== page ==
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How To Put That Extra Space In Your Property To Good Use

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A lot of investment properties have something we call bonus space.

It’s space that isn’t quite a bedroom, maybe not really living space, but doesn’t have any one specific use.

So, how do you use this space to create value for your investment property?

Well, that depends…

Can It Become A Bedroom?

A bedroom is almost always going to be the highest value use of any bonus area, so let’s try that first. So, it’s time to look up your local health/building codes to determine the requirements for a bedroom.

The International Residential Code, which most states follow, has several requirements to be considered a bedroom. States and municipalities are free to add on top of this, and some areas don’t use the IRC as their code.

Most places have a square footage requirement and also require a window and a closet. But, different states/municipalities may have different requirements so look them up.

Note About Egresses

Basements and Attics are notoriously bad places to be during a fire. There may be requirements for additional egresses for any living space that is in these two areas. Make sure you know all of the requirements before trying to make a bedroom.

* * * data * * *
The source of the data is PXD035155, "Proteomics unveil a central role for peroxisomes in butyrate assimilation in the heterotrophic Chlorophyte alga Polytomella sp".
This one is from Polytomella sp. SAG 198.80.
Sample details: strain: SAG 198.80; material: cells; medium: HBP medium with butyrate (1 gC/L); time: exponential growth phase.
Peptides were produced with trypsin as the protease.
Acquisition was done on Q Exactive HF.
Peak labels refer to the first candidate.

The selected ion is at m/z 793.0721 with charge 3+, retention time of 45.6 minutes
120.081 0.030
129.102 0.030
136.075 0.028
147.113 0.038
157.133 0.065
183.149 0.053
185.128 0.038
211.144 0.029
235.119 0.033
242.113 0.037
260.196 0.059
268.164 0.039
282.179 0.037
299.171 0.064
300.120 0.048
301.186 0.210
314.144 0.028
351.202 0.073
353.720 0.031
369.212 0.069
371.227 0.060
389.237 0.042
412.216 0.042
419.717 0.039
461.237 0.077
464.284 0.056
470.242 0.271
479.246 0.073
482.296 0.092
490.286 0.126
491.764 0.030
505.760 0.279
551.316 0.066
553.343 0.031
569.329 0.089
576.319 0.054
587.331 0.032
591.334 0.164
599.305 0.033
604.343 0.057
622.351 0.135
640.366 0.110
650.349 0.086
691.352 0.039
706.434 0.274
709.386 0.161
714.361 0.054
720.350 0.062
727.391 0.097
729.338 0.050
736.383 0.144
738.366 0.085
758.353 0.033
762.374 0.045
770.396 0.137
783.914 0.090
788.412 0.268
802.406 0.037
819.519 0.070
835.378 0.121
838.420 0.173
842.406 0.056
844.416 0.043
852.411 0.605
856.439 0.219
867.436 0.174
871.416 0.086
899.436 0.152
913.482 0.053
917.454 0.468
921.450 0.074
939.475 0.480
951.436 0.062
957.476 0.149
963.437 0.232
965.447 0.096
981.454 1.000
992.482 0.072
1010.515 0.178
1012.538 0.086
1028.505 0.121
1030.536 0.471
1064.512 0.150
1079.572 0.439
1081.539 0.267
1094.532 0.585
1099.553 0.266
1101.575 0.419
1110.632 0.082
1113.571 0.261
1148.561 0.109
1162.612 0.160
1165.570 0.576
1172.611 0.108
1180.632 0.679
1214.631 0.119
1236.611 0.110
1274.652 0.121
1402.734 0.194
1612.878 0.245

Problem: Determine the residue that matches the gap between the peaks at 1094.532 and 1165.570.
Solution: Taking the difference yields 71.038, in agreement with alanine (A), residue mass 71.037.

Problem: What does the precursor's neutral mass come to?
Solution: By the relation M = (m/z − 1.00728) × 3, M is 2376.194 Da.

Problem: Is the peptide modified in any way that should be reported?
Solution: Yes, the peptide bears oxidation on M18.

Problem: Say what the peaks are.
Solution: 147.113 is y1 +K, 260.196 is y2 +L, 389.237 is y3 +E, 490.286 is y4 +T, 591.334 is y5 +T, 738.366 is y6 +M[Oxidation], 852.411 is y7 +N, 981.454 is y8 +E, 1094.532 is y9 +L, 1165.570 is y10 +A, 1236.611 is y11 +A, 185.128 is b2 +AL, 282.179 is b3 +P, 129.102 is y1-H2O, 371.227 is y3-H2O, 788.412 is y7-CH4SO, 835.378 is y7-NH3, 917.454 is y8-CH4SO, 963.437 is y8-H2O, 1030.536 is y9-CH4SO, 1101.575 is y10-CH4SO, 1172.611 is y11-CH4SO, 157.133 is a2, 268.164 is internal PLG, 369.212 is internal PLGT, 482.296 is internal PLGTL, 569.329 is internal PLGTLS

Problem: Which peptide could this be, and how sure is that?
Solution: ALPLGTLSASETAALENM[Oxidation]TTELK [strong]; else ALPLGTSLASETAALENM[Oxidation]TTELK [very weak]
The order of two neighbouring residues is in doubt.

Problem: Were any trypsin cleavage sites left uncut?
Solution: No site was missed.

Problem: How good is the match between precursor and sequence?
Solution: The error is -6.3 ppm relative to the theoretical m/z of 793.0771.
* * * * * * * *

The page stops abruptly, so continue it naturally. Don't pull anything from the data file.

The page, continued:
Once you know the requirements, you can determine if a simple project can convert this random bonus space can be used as a bedroom.

For example, if it just needs a larger window, simply hire someone to install it. If you need a closet, get one put in.

It becomes more challenging if you need another egress added to a basement though.

It Can’t Be A Bedroom, Now What?

Most bonus space can’t be used as a bedroom, so don’t feel bad about that. The next thing is to figure out exactly what you can do with the space.

Determine What Kind Of Space You Have

The first step is to figure out exactly what you’re working with and what it can look like when you’re finished.

Regardless if it’s in an attic, basement, porch area, or whatever, it’ll need to be finished with drywall, paint, floors, lights, and heat/ac. Your bonus space probably has some of these already, but often not all.

Keep in Mind The Location

Basements are usually cool and damp, so you may need extra heat during the winter and a dehumidifier in the summer.